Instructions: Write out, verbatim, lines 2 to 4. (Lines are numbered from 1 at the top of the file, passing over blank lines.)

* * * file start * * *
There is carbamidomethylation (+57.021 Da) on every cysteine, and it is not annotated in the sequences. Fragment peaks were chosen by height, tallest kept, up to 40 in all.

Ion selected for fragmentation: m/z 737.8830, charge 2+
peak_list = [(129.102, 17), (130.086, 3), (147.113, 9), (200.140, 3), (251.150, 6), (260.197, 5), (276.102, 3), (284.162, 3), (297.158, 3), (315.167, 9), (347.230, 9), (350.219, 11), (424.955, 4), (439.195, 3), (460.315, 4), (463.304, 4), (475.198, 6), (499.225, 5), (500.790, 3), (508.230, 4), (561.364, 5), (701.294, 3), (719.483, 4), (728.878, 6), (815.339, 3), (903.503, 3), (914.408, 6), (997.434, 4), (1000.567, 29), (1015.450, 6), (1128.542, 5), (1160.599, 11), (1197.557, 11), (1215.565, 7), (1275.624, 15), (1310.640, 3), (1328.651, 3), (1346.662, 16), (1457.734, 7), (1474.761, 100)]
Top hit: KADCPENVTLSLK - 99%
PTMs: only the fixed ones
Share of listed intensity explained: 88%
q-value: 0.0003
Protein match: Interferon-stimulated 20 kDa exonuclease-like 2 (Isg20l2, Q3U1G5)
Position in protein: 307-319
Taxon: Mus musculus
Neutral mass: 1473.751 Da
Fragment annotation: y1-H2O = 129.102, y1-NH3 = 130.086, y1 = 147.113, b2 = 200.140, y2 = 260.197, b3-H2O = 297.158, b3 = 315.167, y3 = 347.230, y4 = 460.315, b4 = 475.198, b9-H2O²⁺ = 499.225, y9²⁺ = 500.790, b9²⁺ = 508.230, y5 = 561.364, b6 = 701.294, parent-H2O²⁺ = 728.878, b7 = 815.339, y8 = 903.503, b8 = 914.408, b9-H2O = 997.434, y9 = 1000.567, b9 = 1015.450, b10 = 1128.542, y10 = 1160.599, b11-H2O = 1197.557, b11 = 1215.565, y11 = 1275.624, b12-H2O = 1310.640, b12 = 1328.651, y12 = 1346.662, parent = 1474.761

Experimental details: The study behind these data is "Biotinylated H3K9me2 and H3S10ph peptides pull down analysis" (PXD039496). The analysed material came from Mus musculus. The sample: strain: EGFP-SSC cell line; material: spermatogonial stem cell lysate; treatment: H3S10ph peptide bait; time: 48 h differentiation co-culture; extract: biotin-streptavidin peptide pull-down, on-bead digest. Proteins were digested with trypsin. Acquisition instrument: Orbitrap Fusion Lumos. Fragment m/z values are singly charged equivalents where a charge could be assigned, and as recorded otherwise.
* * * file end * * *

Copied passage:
Ion selected for fragmentation: m/z 737.8830, charge 2+
peak_list = [(129.102, 17), (130.086, 3), (147.113, 9), (200.140, 3), (251.150, 6), (260.197, 5), (276.102, 3), (284.162, 3), (297.158, 3), (315.167, 9), (347.230, 9), (350.219, 11), (424.955, 4), (439.195, 3), (460.315, 4), (463.304, 4), (475.198, 6), (499.225, 5), (500.790, 3), (508.230, 4), (561.364, 5), (701.294, 3), (719.483, 4), (728.878, 6), (815.339, 3), (903.503, 3), (914.408, 6), (997.434, 4), (1000.567, 29), (1015.450, 6), (1128.542, 5), (1160.599, 11), (1197.557, 11), (1215.565, 7), (1275.624, 15), (1310.640, 3), (1328.651, 3), (1346.662, 16), (1457.734, 7), (1474.761, 100)]
Top hit: KADCPENVTLSLK - 99%